Blacks on Long Island were 36 times more likely in 2002 to be imprisoned for drug offenses than whites, despite possessing and selling illegal drugs at similar rates, says to a national study tracking racial disparities in prison admissions reported by Newsday. Only 14 of the nation’s 198 largest counties — those with populations of 250,000 or more — yielded higher disparities than Long Island in the study by the Justice Policy Institute, a Washington-based think tank focusing on alternatives to incarceration. “I did not expect that 97 percent of the largest counties would see racial disparities in terms of the African-American and white admission rates,” said institute director Jason Ziedenberg.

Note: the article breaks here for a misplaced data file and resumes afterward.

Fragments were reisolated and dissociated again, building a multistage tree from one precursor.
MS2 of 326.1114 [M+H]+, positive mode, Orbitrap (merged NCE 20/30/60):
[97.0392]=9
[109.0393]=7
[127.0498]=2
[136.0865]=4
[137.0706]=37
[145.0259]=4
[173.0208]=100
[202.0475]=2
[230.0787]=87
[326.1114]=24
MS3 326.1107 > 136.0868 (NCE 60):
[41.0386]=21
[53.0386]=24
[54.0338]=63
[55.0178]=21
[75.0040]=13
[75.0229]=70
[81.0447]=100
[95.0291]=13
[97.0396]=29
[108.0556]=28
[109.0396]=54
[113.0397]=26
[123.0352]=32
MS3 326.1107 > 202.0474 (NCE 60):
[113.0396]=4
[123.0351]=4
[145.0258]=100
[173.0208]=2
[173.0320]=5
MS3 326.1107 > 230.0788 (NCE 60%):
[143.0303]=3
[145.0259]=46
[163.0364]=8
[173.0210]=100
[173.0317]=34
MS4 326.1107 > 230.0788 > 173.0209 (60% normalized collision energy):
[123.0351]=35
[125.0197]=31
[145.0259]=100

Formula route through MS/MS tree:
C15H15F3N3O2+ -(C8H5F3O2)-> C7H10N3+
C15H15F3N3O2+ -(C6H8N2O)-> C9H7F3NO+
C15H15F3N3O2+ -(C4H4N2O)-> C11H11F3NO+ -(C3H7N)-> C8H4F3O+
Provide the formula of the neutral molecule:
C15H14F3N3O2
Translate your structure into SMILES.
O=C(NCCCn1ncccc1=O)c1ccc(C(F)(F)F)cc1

Disparities may stem from law enforcement policies that concentrate on “open-air” drug sales in urban centers, Ziedenberg said. Blacks tend to sell drugs on streets while whites tend to sell them from homes, dormitory rooms and other indoor locations. Nationally, the study found blacks go to prison at 10 times the rate of whites, and 193 of the country’s 198 largest counties present such racial disparities. The study did not factor for ethnicity so it does not account for Hispanics. Bob Gangi of the Correctional Association of New York said the “discriminatory aspects of how we deploy police, and the impact of mandatory sentencing laws leads to this result and a policy that is not only ineffective, but marked by corrosive racial bias.” Titled “The Vortex: The Concentrated Racial Impact of Drug Imprisonment and the Characteristics of Punitive Counties,” the study also found that of 175,000 people sent to prison for drugs nationwide in 2002, over half were black, though blacks comprise 13 percent of the population.